Jim DeBruycker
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    In the Trades Gary Swart's Avatar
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    The only way a toilet bowl can lose water other than flushing, is a leak that will let the water go into the drain. You can let a toilet sit unused for weeks with the only loss of water from evaporation. I suppose there is the slight possibility of siphoning, but that anything that was large enough to really drain the bowl would be easy to see and probably would flush out anyway. I'm with Jim on this one, you've got a defective bowl...AS???

  7. #7
    Retired Machine Repairman wptski's Avatar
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    I've never mentioned or talked about toilets to family and friends.

    Not sure how normal this is but when it's windy outside the WL in both of my toilets bob up/down. I've seen this for years but one time it was going up/down like an inch. That time I talked to my neighbor, he noticed the same thing and there was a city water truck going around in the area.

    A few days ago, my new AS toilet seemed to short fill the bowl and was bobing pretty good but there was no wind. The bobing went away and it filled to its normal level from then on.

    Isn't it possible that something could cause it to pull much more water from the bowl?
    Bill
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  8. #8
    DIY Junior Member Skpow's Avatar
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    Thanks for all the replies.
    I ruled out venting because I only have one vent, so both toilets would be acting up. Also, it really hasn't been windy and the bowl water was still while I was staring at it.

    The toilet is a Gerber.

    I will get a replacement and let you all know how it turned out.

  9. #9
    DIY Senior Member wjcandee's Avatar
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    If you are going to replace it, consult Terry's toilet consumer reviews above. He doesn't service your area, but the advice is valid everywhere, and his prices give you an idea of what a plumbing supply store could charge as a decent price, although lower or higher prices may apply in different sources or channels. One thing to note is that many members here have reported that they found a wide variety of prices just in their local area in calling around; I mean like more than $100 wide. So there is someone near you that has, say, a Toto you may like at a good price; you just have to call around and bargain a bit.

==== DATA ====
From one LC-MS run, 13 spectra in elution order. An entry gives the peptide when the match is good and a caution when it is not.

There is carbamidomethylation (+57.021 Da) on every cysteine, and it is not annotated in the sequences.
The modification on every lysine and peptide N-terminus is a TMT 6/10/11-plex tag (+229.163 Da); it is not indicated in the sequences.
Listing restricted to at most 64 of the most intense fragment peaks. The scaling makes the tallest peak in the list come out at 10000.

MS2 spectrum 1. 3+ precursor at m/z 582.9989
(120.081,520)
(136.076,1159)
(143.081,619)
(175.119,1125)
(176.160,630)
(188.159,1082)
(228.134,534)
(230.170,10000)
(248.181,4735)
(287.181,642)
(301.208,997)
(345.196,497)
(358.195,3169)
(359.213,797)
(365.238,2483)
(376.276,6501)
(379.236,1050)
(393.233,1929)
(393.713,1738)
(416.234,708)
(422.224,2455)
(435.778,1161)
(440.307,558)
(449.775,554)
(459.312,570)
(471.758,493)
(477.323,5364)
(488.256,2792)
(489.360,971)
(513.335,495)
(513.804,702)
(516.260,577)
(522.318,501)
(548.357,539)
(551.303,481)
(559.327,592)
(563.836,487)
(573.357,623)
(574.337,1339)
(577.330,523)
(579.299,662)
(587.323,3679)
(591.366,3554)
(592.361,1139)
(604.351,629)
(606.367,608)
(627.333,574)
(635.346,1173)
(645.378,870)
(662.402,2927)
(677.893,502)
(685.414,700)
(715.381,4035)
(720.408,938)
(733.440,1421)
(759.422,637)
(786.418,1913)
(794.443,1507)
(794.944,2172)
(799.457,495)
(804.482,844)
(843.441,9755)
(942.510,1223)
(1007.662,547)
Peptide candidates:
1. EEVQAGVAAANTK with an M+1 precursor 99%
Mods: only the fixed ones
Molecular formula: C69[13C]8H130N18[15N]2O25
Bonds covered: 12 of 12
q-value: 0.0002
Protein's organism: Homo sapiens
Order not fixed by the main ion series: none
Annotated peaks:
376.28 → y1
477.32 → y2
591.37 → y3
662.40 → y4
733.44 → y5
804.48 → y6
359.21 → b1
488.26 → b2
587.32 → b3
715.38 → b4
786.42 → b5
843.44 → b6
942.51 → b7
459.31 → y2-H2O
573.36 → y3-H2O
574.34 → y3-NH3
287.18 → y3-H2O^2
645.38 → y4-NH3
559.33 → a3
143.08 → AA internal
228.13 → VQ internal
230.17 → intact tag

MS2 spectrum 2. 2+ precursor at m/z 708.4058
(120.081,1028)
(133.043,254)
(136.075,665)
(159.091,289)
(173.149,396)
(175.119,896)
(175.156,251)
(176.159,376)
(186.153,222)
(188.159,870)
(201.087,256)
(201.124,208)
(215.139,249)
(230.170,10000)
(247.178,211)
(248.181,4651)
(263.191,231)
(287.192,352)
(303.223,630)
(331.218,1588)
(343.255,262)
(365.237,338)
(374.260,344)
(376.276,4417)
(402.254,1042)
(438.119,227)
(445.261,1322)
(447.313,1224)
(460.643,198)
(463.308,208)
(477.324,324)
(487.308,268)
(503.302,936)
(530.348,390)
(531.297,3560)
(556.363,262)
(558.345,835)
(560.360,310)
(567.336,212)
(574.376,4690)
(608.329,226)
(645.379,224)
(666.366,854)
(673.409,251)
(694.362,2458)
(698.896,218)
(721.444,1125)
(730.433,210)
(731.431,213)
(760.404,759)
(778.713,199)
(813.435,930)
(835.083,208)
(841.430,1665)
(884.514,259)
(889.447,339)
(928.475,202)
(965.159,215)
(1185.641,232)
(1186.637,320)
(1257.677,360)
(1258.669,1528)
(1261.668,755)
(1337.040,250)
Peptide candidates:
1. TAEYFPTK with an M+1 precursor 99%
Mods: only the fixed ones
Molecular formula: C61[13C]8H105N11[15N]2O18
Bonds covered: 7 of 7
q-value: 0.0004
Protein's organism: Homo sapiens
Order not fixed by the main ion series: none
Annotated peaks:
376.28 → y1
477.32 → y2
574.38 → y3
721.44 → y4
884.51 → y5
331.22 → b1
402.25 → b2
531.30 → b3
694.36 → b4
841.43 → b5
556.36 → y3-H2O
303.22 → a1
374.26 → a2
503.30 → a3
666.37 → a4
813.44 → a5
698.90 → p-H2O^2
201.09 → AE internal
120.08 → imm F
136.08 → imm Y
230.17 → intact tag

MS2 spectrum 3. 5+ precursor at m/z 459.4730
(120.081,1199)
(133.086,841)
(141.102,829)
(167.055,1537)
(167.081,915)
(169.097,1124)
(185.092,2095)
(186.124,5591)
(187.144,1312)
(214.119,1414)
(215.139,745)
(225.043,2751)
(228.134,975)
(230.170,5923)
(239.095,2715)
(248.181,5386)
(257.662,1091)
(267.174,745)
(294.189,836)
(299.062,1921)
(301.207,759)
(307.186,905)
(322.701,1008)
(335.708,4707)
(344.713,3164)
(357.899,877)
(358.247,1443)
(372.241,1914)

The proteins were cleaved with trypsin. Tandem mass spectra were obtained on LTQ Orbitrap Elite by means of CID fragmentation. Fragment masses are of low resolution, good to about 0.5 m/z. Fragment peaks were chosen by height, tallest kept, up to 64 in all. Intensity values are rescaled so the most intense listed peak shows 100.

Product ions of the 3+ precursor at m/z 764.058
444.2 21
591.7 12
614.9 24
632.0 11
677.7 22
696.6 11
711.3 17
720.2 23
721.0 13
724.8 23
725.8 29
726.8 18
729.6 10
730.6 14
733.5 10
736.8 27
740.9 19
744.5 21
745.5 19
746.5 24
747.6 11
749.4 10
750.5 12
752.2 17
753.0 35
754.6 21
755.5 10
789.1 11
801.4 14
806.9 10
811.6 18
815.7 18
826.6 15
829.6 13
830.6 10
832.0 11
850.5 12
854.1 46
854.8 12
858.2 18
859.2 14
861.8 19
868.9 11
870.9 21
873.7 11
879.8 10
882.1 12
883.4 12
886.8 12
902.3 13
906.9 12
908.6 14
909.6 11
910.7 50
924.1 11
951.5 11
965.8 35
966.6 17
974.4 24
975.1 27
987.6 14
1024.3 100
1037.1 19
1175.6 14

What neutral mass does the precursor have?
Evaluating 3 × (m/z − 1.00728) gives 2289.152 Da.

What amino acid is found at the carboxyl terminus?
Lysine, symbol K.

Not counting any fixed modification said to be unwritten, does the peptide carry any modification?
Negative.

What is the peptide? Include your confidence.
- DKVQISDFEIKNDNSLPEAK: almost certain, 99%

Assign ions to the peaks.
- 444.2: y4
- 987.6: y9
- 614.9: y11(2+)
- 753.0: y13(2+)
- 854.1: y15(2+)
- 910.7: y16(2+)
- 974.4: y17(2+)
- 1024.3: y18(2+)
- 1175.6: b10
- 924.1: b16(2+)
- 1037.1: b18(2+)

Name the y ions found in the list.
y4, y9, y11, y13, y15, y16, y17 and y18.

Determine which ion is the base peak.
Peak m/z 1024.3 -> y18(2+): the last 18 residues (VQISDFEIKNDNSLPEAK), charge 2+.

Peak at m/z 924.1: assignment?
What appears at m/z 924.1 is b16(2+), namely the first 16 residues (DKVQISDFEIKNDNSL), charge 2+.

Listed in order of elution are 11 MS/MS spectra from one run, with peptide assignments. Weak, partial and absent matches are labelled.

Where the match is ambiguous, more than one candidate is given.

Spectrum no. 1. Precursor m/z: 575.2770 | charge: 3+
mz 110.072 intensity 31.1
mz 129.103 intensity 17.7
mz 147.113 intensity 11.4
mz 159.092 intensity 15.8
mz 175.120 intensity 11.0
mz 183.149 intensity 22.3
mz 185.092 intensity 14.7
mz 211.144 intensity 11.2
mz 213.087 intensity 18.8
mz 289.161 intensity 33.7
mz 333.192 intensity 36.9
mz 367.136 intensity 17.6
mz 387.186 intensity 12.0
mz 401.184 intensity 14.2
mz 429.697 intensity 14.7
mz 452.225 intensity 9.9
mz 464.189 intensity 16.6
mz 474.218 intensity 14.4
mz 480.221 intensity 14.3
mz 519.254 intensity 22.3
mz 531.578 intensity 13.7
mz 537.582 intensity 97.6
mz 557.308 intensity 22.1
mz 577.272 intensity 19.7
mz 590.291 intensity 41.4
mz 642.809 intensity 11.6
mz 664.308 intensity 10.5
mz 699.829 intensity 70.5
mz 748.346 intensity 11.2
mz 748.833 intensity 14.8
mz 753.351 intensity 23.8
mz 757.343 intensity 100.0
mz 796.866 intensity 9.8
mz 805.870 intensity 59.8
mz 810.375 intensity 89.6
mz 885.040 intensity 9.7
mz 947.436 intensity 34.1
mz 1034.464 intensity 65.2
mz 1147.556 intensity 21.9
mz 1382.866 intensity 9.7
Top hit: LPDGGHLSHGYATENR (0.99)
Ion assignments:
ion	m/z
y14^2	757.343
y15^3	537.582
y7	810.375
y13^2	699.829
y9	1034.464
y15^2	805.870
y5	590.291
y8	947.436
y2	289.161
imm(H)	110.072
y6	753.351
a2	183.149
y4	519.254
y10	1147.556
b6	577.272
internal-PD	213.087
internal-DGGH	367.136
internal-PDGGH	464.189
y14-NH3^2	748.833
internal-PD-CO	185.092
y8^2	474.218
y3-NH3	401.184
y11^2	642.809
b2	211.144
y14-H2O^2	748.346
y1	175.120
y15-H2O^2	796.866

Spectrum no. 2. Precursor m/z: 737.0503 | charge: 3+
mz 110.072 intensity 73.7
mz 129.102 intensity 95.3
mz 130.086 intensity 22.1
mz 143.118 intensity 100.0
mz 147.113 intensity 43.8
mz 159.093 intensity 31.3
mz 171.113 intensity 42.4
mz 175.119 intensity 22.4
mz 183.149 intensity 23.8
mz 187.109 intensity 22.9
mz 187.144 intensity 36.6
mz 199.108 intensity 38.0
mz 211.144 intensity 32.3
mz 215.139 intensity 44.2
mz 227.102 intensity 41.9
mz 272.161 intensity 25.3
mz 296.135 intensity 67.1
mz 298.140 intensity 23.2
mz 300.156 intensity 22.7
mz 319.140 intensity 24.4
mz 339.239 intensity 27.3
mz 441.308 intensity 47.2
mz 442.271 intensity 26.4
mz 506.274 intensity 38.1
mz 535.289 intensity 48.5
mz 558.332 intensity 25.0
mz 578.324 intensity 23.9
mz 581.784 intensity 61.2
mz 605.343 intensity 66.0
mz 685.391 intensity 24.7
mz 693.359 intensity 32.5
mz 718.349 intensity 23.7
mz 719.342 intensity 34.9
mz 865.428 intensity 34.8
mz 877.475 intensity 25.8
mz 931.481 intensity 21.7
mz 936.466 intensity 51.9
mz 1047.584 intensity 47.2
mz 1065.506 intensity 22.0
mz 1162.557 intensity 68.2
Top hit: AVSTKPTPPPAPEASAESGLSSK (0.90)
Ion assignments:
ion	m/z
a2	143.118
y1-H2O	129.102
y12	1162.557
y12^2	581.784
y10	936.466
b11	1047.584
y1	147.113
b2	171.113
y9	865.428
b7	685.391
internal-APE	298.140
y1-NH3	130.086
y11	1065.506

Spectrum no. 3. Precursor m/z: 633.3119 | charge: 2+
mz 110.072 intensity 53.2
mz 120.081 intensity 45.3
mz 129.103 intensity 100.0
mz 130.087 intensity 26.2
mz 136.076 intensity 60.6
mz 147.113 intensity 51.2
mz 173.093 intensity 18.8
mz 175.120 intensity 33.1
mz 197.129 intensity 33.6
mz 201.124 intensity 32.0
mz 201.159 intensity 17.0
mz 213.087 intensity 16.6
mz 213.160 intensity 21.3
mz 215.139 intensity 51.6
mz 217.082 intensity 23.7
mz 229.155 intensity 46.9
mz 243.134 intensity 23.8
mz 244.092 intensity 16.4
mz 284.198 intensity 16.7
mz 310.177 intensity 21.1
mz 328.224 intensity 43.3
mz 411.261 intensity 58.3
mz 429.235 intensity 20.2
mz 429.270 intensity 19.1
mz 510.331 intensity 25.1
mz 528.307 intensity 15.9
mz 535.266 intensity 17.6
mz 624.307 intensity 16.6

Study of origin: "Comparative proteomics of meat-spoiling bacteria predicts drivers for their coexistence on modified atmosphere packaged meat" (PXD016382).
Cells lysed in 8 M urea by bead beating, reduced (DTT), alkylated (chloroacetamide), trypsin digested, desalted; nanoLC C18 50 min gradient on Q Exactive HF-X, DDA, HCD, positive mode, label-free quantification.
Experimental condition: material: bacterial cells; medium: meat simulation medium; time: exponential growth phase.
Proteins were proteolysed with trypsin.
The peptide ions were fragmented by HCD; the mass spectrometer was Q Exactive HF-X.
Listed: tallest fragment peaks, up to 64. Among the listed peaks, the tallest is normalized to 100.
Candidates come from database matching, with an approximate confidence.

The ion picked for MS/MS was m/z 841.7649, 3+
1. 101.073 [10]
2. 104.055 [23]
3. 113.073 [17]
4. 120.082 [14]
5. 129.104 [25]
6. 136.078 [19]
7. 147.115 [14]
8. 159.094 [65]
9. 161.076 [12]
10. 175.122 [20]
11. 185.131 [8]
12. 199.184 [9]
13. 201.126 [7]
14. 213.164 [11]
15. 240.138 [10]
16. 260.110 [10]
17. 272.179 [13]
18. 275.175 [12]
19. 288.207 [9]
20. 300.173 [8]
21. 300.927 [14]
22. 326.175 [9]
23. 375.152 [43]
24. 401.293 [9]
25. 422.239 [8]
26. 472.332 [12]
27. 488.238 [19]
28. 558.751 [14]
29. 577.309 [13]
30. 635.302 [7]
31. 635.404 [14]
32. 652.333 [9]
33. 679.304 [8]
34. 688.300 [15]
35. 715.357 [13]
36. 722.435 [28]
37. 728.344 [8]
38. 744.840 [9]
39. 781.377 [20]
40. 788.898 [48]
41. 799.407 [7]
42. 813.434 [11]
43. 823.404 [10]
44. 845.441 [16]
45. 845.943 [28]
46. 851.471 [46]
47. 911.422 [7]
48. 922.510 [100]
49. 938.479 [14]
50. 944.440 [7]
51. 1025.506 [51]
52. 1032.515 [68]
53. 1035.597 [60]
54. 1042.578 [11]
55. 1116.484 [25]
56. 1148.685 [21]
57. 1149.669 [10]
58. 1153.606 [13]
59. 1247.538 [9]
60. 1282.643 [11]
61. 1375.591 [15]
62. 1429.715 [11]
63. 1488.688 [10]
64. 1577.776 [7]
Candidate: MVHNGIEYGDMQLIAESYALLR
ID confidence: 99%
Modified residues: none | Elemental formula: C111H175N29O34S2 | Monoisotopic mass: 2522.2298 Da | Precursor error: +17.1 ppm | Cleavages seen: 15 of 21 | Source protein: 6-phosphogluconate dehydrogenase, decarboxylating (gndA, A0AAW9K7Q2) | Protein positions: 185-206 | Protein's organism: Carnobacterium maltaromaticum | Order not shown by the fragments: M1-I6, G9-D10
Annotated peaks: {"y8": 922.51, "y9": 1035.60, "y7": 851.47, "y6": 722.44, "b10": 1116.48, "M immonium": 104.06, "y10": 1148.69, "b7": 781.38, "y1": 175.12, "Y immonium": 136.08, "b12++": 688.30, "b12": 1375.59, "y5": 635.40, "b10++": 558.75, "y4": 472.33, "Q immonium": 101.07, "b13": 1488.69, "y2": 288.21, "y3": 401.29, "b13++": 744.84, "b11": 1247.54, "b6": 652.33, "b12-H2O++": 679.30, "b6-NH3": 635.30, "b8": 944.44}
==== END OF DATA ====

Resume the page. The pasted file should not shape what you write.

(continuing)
I have two original Toto Drakes and a Toto Carlysle II, and we think they are fabulous.

  10. #10
    In the Trades Gary Swart's Avatar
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    Gerber is not a highly recommended toilet on this forum. Think Toto.

  11. #11
    Retired Defense Industry Engineer jadnashua's Avatar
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    A toilet bowl is a full cup of water...rock it (or push it around with air pressure), and some will slosh over the edge (in this case, it's called the weir, or the neck of the bowl outlet which is sort of like the spout on a sprinkler can). It sloshes because of air pressure changes. It's not really being sucked out, but rocked back and forth, and some spills out.
    Jim DeBruycker
    Important note - I'm not a pro
    Retired Defense Industry Engineer; Schluter 2.5-day Workshop Completed 2013, 2014

  12. #12
    Retired Machine Repairman wptski's Avatar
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    Quote Originally Posted by jadnashua View Post
    A toilet bowl is a full cup of water...rock it (or push it around with air pressure), and some will slosh over the edge (in this case, it's called the weir, or the neck of the bowl outlet which is sort of like the spout on a sprinkler can). It sloshes because of air pressure changes. It's not really being sucked out, but rocked back and forth, and some spills out.
    How does it rock the the water without a suction action? It isn't tipping the bowl like a sprinkler can.
    Bill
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  13. #13
    In the Trades Towers Plumbing's Avatar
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    I'm going with a crack in the bowl itself, somewhere that allows it to leak directly into the drain. Usually on the inside on the trapway.